Onion Revelation

I'm big into using onions in things. I love the mix of tangy and savory that an onion can provide to a dish when employed properly. But lately I've come to a realization that not all onions can be used the same, most notably in red (or purple) onions and yellow (or white) onions. Perhaps the most familiar of all onions, this pair is often thought of as interchangeable, but now I beg to differ.

I absolutely love red onion in its raw form. It has that loaded yet mild onion flavor without being too acidic or too overpowering to remind you that you're eating raw onion. Overpowering is true for raw yellow onions though. I find eating them raw is not nearly as delightful, and often they take over dishes far more rather than highlight them, as the red counterpart. Chopped, sliced, diced – you name it for raw red onion. It makes salads, salsas, dips, sandwiches, burritos, burgers, tacos, gyros all noticeably better than the counterfactual. But if I found raw yellow onion in many of these settings, I'd likely pick them off.

So red onions are just better than yellow onions. Right? I think not. And here is where my revelation lies. I now must conclude that cooked red onions are horrible. I had grown so infatuated with red onions in their raw form that I just assumed that cooking them would also be superior to cooking the yellows. So I diced some on the pizza I made. And I roasted some chunks on skewers. I used it as the base of some sauces and pastas. And I sautéed some down to use as a hearty salad with some greens. And all those times I was expecting that smooth, subtle nuttiness with the oniony overtones that I expected from my times of eating yellow onions in those manners. But to my horror, I was quite wrong. Each dish, very nice in every other way, had this awful taste running through it. It even took me a while to figure out the source. But alas it was the red onion.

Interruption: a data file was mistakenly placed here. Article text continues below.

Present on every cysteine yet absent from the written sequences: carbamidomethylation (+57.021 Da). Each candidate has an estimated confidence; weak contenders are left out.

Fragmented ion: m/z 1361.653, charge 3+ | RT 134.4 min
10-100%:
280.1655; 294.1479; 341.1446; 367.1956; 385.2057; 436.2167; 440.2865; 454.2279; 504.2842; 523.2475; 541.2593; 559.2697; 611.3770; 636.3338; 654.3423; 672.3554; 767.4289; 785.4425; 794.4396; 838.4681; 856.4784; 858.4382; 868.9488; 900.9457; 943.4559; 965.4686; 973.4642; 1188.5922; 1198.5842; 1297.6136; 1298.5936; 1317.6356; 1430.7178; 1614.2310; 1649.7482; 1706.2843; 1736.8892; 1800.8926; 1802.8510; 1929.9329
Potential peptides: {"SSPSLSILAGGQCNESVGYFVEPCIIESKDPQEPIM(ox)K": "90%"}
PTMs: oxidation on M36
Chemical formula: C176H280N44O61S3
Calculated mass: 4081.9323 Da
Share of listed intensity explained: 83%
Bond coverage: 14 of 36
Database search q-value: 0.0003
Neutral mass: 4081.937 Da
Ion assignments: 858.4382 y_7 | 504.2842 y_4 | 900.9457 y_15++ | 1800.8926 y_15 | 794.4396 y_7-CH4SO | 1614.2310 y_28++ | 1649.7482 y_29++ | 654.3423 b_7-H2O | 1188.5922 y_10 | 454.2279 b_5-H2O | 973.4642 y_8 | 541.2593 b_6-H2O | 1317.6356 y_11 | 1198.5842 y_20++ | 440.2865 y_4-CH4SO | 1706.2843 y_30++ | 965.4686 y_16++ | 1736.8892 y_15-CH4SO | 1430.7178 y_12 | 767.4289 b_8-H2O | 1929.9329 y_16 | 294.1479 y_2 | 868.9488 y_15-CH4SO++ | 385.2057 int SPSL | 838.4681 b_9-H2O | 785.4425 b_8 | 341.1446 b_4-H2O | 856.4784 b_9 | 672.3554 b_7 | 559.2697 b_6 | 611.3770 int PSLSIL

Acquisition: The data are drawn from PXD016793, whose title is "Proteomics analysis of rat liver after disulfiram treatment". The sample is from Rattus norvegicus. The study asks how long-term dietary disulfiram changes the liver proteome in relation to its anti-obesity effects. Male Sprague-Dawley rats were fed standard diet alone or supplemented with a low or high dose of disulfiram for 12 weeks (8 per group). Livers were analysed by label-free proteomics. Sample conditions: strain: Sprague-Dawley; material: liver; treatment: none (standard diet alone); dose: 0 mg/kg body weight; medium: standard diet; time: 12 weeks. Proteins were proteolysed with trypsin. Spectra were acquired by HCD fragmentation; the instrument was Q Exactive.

It appears that when red onion breaks down and softens, a few things happen. The color gets kind of gray instead of purple, which is itself a bit unappealing. But the taste takes on a sort of flat pungency, sort of bitter and metallic. Ugh! A flavor ruiner. A flavor no-go in my book. In these cooked settings, where the yellow onion is famous for taking on such lovely, savory forms when cooked down or roasted and being a subtle base for marinara sauce, soups, stews, pastas and other sauces in cultures around the world, the red onion appears to be a surefire flop. I can't totally explain it, but I can say that I hate that overpowering non-oniony flavor of the cooked red onion, whatever that is.

While I'll continue to include raw red onion in any and all media, I will not being cooking it in any dishes, and if I see it served to me, I might just have to give it the same treatment as most raw yellow onion, and pick it out. Guess you can call me “picky” when it comes to onions.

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